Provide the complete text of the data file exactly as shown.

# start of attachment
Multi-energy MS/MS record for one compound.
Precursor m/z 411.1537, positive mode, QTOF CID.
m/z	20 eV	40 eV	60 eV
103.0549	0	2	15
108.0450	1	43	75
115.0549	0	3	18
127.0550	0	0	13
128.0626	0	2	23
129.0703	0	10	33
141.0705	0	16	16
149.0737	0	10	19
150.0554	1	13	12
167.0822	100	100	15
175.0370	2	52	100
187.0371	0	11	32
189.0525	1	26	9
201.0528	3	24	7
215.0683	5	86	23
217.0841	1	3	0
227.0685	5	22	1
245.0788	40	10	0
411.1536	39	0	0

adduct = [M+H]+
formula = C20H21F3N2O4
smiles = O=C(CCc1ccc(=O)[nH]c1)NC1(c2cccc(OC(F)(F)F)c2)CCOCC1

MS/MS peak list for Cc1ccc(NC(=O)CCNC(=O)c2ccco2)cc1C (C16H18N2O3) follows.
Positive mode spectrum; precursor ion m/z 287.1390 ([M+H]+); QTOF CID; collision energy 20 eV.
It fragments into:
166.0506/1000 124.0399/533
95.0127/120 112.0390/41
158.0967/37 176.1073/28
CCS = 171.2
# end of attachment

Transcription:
Multi-energy MS/MS record for one compound.
Precursor m/z 411.1537, positive mode, QTOF CID.
m/z	20 eV	40 eV	60 eV
103.0549	0	2	15
108.0450	1	43	75
115.0549	0	3	18
127.0550	0	0	13
128.0626	0	2	23
129.0703	0	10	33
141.0705	0	16	16
149.0737	0	10	19
150.0554	1	13	12
167.0822	100	100	15
175.0370	2	52	100
187.0371	0	11	32
189.0525	1	26	9
201.0528	3	24	7
215.0683	5	86	23
217.0841	1	3	0
227.0685	5	22	1
245.0788	40	10	0
411.1536	39	0	0

adduct = [M+H]+
formula = C20H21F3N2O4
smiles = O=C(CCc1ccc(=O)[nH]c1)NC1(c2cccc(OC(F)(F)F)c2)CCOCC1

MS/MS peak list for Cc1ccc(NC(=O)CCNC(=O)c2ccco2)cc1C (C16H18N2O3) follows.
Positive mode spectrum; precursor ion m/z 287.1390 ([M+H]+); QTOF CID; collision energy 20 eV.
It fragments into:
166.0506/1000 124.0399/533
95.0127/120 112.0390/41
158.0967/37 176.1073/28
CCS = 171.2